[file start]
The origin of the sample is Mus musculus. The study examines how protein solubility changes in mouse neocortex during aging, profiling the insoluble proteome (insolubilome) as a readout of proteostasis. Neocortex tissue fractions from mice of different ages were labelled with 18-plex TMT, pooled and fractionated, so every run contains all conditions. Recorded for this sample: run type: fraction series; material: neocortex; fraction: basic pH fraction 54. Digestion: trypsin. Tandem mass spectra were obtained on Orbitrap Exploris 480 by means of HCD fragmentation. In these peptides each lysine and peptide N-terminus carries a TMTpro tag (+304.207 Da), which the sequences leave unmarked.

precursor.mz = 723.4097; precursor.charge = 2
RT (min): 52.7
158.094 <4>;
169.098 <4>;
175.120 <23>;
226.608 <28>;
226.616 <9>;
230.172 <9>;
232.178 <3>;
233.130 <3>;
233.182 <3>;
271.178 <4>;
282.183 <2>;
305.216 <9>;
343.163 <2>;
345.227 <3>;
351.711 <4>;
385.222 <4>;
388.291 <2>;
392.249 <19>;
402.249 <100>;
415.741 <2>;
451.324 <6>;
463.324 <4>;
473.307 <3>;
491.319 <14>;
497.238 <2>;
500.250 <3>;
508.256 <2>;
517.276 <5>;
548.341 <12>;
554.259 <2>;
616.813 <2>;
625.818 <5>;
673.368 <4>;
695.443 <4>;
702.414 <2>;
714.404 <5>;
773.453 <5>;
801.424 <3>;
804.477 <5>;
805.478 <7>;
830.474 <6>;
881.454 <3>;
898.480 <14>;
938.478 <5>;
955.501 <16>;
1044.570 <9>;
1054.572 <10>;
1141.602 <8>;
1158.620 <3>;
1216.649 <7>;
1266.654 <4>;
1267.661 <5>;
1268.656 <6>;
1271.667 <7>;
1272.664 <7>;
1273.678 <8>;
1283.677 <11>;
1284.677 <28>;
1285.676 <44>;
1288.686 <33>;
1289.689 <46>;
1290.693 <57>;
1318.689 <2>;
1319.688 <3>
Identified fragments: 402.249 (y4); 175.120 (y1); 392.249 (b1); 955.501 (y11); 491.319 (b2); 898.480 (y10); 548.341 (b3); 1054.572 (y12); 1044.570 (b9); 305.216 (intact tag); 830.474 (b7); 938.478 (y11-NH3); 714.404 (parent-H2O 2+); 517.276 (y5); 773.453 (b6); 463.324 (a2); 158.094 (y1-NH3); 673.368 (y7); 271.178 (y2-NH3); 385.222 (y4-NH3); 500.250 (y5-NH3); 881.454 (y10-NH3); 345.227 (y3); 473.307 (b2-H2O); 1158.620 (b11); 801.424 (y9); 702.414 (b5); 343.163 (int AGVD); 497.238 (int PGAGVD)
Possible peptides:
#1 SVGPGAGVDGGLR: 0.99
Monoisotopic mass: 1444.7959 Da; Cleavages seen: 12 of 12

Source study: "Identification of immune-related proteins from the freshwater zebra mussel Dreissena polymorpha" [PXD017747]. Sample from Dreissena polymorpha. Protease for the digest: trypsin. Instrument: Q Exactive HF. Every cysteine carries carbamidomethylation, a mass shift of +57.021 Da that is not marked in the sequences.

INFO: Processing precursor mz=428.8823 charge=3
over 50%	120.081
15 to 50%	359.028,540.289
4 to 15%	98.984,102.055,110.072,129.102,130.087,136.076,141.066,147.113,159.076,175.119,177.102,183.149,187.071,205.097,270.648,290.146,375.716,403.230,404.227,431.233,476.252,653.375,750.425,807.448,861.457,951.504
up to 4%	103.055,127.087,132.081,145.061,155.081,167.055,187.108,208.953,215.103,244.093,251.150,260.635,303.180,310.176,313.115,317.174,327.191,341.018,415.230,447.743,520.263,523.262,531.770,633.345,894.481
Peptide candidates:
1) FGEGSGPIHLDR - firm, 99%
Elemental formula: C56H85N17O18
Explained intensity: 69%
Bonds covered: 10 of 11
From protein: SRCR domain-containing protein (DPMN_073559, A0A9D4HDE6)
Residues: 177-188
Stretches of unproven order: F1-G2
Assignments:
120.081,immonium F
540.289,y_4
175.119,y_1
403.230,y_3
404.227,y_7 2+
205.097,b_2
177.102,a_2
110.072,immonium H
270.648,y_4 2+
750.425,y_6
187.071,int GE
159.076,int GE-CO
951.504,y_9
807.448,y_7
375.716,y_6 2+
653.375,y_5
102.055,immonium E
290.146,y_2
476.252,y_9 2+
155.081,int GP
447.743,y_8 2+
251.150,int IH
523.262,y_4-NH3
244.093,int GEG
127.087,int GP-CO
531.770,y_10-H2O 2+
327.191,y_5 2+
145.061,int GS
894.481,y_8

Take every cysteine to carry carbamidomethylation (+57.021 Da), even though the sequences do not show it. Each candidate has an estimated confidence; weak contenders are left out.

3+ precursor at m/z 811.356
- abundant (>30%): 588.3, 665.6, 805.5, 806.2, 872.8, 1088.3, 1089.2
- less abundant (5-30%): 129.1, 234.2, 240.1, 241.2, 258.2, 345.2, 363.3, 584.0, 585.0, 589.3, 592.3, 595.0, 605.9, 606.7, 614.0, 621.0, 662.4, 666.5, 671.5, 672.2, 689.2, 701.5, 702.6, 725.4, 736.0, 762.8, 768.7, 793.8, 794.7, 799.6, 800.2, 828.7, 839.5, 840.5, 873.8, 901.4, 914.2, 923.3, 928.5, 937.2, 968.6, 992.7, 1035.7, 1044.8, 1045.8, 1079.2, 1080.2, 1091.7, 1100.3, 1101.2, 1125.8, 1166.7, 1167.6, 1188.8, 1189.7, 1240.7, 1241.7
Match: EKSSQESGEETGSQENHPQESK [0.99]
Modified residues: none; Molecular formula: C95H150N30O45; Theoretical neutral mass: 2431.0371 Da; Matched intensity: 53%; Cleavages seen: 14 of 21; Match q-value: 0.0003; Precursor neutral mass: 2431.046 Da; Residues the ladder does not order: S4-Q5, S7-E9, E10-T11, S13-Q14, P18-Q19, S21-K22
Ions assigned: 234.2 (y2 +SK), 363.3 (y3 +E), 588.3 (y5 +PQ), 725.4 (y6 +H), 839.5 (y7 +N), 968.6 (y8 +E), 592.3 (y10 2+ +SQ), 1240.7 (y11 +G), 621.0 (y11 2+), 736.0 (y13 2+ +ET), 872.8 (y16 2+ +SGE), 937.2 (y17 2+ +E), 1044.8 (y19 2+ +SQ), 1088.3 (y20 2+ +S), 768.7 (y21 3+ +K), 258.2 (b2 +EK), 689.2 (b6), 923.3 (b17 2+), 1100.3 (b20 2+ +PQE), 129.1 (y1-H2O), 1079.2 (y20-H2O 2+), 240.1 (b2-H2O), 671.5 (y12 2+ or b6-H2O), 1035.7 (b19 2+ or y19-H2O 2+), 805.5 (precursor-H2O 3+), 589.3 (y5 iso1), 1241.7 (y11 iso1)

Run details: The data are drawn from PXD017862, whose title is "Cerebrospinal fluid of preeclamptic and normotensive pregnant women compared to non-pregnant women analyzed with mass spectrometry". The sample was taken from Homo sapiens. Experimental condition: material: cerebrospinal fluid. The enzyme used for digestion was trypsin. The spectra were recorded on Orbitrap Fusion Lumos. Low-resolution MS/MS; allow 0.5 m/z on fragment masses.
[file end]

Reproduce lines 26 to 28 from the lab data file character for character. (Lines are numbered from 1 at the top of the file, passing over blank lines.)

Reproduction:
473.307 <3>;
491.319 <14>;
497.238 <2>;